SQL> select object_name, object_type, status from all_objects where object_name in (‘T_COUNT’, ‘P_COUNT’);
        OBJECT_NAME OBJECT_TYPE STATUS
        —————————— ——————- ——-
        P_COUNT PROCEDURE VALID
        T_COUNT TABLE VALID

        SQL> alter table t_count add (val varchar2(1));
        Table T_COUNT altered.

        SQL> select object_name, object_type, status from all_objects where object_name in (‘T_COUNT’, ‘P_COUNT’);
        OBJECT_NAME OBJECT_TYPE STATUS
        —————————— ——————- ——-
        P_COUNT PROCEDURE INVALID
        T_COUNT TABLE VALID

        • Ah, I see it now, thanks for the clarification.

          That is an interesting observation. So, that doesn’t happen when the procedure calls COUNT(1) instead of COUNT(*)? (I don’t have a 10g instance to test it).

          • Count(1) has been rewritten in count(*) since 7.3 because Oracle like to Auto-tune mythic statements. In earlier Oracle7, oracle had to evaluate (1) for each row, as a function, before DETERMINISTIC and NON-DETERMINISTIC exist.

            So two decades ago, count(*) was faster

            The count(1) myth is ancient… really ancient. And untrue

          • Agreed.

            I’m surprised how often the question gets asked in spite of how old the myth is.

  4. Great article, Carlos. I always knew count(*) was faster than count(1). However, if someone asked me to prove I was never able to :)… now I have proof …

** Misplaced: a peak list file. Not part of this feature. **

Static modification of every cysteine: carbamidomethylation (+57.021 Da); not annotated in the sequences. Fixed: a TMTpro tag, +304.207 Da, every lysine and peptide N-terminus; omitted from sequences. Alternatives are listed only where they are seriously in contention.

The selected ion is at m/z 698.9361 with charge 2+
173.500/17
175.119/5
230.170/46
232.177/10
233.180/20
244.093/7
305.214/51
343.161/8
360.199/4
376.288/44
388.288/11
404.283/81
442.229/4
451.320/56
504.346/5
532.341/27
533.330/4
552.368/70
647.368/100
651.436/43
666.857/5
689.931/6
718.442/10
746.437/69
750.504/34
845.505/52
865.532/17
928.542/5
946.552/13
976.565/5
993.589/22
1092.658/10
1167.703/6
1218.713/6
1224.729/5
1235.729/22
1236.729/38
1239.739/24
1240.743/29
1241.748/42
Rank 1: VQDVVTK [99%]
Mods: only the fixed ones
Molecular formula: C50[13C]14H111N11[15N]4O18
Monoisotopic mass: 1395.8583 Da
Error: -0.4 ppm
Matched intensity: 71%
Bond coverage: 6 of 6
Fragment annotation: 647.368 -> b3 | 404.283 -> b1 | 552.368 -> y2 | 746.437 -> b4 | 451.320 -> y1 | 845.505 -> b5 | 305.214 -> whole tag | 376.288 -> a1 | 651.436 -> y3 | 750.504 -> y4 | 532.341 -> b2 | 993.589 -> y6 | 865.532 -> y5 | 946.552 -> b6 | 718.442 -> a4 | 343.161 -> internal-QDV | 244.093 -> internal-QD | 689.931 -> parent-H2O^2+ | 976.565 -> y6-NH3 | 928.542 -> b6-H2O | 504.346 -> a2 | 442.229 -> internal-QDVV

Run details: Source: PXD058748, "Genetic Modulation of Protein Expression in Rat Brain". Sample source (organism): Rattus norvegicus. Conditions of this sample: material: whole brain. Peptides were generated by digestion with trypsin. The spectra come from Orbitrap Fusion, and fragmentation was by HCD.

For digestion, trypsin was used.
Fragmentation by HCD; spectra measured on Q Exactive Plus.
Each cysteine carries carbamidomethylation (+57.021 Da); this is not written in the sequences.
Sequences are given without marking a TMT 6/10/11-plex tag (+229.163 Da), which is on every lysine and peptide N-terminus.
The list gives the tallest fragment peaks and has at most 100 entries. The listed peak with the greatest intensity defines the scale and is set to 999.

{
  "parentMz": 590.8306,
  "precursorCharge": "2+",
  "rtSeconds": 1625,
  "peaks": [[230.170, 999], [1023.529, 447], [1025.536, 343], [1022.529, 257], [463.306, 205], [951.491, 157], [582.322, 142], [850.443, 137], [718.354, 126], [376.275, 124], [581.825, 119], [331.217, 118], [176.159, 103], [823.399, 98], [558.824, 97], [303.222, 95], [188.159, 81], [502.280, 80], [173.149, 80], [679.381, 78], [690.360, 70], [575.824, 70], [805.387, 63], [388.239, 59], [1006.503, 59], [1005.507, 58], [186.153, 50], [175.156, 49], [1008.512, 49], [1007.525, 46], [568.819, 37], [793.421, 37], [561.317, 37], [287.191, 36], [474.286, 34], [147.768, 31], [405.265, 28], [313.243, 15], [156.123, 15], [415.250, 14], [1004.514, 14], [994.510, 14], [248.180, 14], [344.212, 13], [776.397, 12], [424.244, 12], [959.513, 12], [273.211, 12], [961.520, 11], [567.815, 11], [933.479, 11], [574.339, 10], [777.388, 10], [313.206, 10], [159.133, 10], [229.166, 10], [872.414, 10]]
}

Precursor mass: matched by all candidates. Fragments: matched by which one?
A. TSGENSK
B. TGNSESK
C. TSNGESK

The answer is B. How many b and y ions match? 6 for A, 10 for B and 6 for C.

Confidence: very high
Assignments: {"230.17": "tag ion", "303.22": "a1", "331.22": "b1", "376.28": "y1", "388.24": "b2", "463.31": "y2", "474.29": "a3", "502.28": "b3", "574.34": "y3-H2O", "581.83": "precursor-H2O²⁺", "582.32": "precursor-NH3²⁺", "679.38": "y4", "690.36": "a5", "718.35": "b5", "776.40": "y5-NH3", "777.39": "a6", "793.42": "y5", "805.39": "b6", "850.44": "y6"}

Thank you again !

  5. Hi, thanks for the explanation. It begs the question though, if they are the same why have both? Are there circumstances when one is preferable?

    • Hi, Mike.

      We don’t really need both. For every situation in which we want to count all of the rows, we can use COUNT(*). The possibility to use COUNT(constant) exists just because the type of expression that the function expects as argument includes literals.

      My opinion is that COUNT(*) is always preferable.

  6. What do you mean by FOR EACH in the highlighted part given in [[[[ ]]]]] ? Do you mean that FOR EACH COLUMN And EVERY ROW ?

    Well, it is true that COUNT counts only rows in which the expression passed is not null, but since 1 is a literal, and a literal doesn’t change, it will always be 1, [[[[[[[[[[[[[[for each and every row]]]]]]]]]]]]]]]]]]]]]], and will never be null, so the final result is that COUNT(1) counts all of the rows returned by the query, regardless of the existence of nulls in any of the columns.

    • Hi, Vishal!
      I meant “for each row”, but used that phrase “for each and every row” just to add more emphasis. I was not referring to any column from the table, but to the “1” that was being passed as a literal to the COUNT function.

      Does it make sense?

  7. Just what I’ve been looking for!

    Just one more question sir, is Count(1) safe even when using joins? I’m still new on SQL. Many thanks.

  8. I just want to state I am beginner to blog and really enjoyed you’re site . Likely I’m want to bookmark your website. You certainly feature great posts. Thanks a lot for revealing your blog website.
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  9. Carlos, muchas gracias por la explicacion. Pregunta, donde puedo encontrar mas info acerca de los diagramas de sintaxis que pones, de como se ejecuta? me cuesta trabajo aun analizarlos, supongo que es falta de conceptos..

    • Pues la verdad no he visto que haya mas explicación en ningún lugar. Solo está en la documentación oficial, y creo que no están disponibles en español.

      En general, lo que ayuda es verlos tratando de seguir los posibles caminos que las flechas indican. Cuando hay mas de un camino posible, es porque cualquiera de los dos (o más) caminos sería una sintaxis válida.